Fall term of my freshman year of college, my literature professor expressed her disdain for the Italian film Life is Beautiful. “No serious Holocaust scholar liked that film,” she said spitefully. “Life is not beautiful during the Holocaust.”
I think perhaps she missed the point of this highly acclaimed film. It’s been awhile since I’ve seen it, but I believe the general idea is that love can still be found in the midst of tragedy, that God never abandons us, and that in the end good triumphs over evil.
She obviously didn’t agree with those ideas.
Why then did I go to this professor for advice when I was feeling lost and directionless as to my major and career path? I sat in her office and told her I wanted to major in creative writing.
“No,” she said, “you need a career.”
“I could always go to law school later,” I said.
“No. Lawyers are the most unhappy people I know,” she offered.
With that our meeting was over, leaving me more confused than before. I had hoped for some comfort, some direction, some mom-like advice from my only female professor. Is it a surprise that I found myself dropping out of college several months later?
That was such a hard and unhappy year in my life. But looking back on it 11 years later, I know that many of the decisions I made were right ones.
I was right to start my college years off in Seattle. I needed to get away from home, to find a new perspective and gain distance from old relationships. And I was right to leave Seattle and transfer back to the University of Oregon, my hometown school. Seattle was only a brief stopping point on my journey, a place to learn a few lessons and move on.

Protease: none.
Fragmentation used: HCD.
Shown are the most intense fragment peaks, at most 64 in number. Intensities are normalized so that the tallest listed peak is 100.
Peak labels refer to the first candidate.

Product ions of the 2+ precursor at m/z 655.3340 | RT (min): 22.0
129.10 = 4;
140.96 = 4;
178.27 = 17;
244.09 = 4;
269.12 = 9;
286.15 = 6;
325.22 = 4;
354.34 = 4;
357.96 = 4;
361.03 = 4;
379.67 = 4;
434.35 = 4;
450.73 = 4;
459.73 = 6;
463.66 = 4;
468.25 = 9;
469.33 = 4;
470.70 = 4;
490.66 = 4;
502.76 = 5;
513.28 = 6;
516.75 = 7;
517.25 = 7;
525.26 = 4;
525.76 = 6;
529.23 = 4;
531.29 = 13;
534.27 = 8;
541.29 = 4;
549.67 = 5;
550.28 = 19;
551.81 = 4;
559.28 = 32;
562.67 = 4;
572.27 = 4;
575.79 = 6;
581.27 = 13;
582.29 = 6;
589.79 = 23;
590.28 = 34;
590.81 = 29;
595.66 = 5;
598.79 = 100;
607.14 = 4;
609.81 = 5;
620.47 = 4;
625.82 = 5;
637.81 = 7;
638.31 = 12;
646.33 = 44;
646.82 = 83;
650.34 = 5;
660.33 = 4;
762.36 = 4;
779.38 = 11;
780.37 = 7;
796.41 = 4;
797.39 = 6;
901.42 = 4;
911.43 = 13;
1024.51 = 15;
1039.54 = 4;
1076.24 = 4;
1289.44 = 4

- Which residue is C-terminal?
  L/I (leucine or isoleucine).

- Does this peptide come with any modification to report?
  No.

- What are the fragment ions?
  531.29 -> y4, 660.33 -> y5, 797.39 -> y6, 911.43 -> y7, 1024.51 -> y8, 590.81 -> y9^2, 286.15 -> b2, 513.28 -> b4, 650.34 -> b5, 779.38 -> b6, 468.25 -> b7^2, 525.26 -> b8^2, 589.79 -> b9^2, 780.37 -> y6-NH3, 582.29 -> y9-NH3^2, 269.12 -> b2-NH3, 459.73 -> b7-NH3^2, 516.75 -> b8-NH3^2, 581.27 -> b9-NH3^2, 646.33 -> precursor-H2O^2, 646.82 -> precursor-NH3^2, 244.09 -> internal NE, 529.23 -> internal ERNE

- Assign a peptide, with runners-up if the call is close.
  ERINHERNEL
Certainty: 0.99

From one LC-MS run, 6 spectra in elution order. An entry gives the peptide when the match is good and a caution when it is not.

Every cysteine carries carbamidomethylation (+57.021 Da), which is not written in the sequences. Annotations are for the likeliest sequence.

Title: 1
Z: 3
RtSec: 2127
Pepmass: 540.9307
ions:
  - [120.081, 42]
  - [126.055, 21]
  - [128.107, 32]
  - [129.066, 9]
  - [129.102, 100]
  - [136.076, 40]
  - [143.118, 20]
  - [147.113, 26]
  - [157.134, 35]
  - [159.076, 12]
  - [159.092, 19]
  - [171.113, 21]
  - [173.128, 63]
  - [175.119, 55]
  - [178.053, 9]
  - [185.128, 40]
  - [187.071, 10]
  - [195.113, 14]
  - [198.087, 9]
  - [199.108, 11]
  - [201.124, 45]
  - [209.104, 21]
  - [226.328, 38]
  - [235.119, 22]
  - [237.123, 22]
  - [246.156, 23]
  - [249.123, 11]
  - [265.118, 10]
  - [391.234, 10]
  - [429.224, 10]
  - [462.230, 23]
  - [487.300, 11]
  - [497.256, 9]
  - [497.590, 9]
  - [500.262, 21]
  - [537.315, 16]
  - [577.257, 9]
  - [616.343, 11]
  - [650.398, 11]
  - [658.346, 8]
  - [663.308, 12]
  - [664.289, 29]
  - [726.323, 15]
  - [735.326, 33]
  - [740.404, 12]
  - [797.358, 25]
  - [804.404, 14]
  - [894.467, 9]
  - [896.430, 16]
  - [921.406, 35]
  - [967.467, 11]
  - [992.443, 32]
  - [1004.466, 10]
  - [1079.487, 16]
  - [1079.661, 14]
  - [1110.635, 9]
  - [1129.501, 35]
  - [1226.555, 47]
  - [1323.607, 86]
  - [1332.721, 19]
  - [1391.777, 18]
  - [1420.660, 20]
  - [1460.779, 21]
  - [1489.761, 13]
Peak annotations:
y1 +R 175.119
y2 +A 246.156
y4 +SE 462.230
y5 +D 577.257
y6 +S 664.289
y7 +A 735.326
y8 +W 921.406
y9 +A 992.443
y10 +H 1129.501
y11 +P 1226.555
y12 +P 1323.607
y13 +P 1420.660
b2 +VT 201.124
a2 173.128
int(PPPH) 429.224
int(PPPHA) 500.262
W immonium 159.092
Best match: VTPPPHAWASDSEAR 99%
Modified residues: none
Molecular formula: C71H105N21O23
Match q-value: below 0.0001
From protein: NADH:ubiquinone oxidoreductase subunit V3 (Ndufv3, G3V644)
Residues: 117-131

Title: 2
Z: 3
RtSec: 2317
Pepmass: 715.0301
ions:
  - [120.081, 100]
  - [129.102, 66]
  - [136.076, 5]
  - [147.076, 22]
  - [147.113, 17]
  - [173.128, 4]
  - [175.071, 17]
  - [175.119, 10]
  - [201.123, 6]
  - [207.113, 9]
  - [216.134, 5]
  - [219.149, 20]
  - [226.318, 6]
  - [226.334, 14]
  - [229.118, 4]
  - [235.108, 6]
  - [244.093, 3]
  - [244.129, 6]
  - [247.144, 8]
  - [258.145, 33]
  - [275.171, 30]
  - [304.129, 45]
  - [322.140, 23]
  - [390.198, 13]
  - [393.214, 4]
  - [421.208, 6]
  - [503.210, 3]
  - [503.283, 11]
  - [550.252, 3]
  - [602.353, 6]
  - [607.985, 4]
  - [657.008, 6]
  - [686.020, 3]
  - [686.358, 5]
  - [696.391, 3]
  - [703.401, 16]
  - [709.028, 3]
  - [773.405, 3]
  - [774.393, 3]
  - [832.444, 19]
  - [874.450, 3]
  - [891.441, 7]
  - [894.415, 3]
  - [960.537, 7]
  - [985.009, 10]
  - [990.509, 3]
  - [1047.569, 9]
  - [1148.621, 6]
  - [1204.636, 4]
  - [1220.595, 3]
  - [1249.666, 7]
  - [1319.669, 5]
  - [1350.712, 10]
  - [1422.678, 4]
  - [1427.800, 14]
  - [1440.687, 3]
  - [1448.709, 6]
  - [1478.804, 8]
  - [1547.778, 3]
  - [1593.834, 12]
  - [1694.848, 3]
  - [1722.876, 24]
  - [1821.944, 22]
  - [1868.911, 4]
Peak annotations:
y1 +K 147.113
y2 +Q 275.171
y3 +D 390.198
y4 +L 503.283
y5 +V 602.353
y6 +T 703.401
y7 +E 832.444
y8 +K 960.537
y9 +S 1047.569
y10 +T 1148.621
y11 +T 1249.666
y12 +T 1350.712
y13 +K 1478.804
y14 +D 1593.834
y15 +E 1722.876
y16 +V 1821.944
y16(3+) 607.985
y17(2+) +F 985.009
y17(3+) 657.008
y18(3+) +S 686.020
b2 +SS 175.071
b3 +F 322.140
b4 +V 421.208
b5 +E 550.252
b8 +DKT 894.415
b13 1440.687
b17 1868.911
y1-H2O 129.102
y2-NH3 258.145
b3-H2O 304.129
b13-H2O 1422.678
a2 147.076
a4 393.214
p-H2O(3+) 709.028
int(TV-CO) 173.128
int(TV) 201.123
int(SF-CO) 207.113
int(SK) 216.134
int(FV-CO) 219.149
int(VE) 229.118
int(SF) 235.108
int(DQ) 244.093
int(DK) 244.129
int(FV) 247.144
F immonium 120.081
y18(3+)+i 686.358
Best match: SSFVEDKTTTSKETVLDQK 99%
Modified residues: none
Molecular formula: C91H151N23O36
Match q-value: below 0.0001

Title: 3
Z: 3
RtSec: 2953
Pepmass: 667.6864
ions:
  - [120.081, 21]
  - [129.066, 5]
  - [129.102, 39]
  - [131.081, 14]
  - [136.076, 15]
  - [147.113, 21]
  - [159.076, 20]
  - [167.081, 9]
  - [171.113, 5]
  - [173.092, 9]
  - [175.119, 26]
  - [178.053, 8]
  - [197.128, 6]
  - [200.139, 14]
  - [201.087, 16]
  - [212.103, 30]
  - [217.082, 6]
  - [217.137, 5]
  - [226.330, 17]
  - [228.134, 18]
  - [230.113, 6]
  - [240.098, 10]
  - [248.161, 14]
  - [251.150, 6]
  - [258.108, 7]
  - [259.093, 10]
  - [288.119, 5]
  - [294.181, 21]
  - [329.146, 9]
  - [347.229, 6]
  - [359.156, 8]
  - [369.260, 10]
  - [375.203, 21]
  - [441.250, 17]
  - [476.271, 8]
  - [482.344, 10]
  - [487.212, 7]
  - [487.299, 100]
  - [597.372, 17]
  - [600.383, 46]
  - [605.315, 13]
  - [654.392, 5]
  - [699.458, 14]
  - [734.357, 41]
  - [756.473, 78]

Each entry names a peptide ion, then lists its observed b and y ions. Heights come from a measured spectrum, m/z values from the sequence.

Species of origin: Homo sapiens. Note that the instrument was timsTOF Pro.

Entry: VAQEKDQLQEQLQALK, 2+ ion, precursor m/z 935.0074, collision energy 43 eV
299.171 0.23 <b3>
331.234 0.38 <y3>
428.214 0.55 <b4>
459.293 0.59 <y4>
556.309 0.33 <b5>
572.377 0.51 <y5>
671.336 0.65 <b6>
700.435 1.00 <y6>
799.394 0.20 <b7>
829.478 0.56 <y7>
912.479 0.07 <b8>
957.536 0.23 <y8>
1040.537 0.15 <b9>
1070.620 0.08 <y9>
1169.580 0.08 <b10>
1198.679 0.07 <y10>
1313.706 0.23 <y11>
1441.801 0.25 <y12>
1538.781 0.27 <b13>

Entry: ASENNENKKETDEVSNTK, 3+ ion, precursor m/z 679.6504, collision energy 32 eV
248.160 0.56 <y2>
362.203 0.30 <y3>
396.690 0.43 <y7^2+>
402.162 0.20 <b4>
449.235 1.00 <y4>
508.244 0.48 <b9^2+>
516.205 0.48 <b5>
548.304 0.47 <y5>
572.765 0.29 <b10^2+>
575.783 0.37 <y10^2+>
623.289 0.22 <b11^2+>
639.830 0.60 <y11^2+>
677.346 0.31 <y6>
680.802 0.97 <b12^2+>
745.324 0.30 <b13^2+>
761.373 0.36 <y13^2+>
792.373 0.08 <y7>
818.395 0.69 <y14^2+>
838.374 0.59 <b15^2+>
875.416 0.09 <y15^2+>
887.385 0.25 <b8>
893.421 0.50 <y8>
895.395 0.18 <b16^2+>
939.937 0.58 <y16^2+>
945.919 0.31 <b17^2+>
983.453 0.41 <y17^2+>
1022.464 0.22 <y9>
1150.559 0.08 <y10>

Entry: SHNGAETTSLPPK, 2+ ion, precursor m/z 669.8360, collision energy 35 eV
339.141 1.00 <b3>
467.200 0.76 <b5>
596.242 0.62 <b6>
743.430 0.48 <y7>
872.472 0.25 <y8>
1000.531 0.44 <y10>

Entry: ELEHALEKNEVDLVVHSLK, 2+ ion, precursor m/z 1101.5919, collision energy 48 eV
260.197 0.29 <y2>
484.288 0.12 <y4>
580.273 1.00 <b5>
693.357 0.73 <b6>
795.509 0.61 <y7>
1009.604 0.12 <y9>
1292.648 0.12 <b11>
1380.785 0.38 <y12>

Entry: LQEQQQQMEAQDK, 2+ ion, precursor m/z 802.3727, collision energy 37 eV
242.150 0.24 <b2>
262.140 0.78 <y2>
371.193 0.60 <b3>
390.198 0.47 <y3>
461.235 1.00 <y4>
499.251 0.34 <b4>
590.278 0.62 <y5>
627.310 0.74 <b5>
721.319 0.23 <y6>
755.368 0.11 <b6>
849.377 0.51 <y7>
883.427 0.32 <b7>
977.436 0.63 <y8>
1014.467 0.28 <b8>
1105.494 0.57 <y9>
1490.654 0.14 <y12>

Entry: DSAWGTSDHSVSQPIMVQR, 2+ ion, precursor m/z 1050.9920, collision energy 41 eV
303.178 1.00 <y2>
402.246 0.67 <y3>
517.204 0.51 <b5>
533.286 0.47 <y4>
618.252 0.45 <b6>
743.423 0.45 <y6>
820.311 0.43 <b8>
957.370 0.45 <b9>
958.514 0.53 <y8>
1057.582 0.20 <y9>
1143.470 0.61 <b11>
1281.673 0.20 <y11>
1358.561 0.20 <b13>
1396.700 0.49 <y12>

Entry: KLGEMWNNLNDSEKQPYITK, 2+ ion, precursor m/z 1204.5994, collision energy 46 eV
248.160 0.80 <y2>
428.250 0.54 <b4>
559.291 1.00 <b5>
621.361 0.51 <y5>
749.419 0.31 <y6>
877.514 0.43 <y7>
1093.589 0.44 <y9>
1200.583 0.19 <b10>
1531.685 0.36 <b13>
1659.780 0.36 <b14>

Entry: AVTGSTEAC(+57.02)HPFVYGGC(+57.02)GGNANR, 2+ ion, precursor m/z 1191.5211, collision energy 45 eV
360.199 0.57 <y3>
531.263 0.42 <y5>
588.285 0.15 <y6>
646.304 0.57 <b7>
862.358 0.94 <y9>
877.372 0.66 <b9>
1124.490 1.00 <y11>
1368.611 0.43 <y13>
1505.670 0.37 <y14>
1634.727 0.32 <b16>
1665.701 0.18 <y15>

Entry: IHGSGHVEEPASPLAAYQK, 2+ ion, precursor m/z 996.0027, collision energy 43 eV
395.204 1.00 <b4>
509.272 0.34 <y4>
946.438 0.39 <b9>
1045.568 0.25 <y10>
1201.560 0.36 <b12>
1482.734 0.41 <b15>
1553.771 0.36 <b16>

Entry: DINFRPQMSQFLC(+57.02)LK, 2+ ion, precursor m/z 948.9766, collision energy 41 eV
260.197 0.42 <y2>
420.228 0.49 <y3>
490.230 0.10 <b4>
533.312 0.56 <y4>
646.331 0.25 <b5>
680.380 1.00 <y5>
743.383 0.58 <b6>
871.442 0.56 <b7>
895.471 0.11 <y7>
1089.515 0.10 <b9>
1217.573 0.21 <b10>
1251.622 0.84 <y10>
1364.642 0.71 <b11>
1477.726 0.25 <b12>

At the U of O I would reconnect deeply with my faith, meet my now husband, find a major I enjoyed, and make many long term friends. But that was sophomore year.
Freshman year began with me in my glamorous big city dorm, with its 8th story view looking out over the lights of downtown Seattle. There, in my favorite city, I was lonelier than ever before. I felt like I’d jumped into an ice cold river and was struggling to catch my breath. It was too hard, transitioning from my senior year of high school with lots of best friends, to a school where I didn’t know anyone.
And so after fall term I left. And I found that it’s true what they say. You can never go home again once you leave. Nothing was the same. Many of my friends had moved away for college, and those who had stayed were different. Or was I the one who’d changed?
I tried to reconnect with my friends, and ended up moving in with them briefly in a horrible apartment in a west campus alley. It was a bad situation, and it didn’t last long.
It was such an awful, painful year in my life. And yet I know now – God was there with me the whole time.
Sometimes we need to go through painful times in order to get where God wants us to go.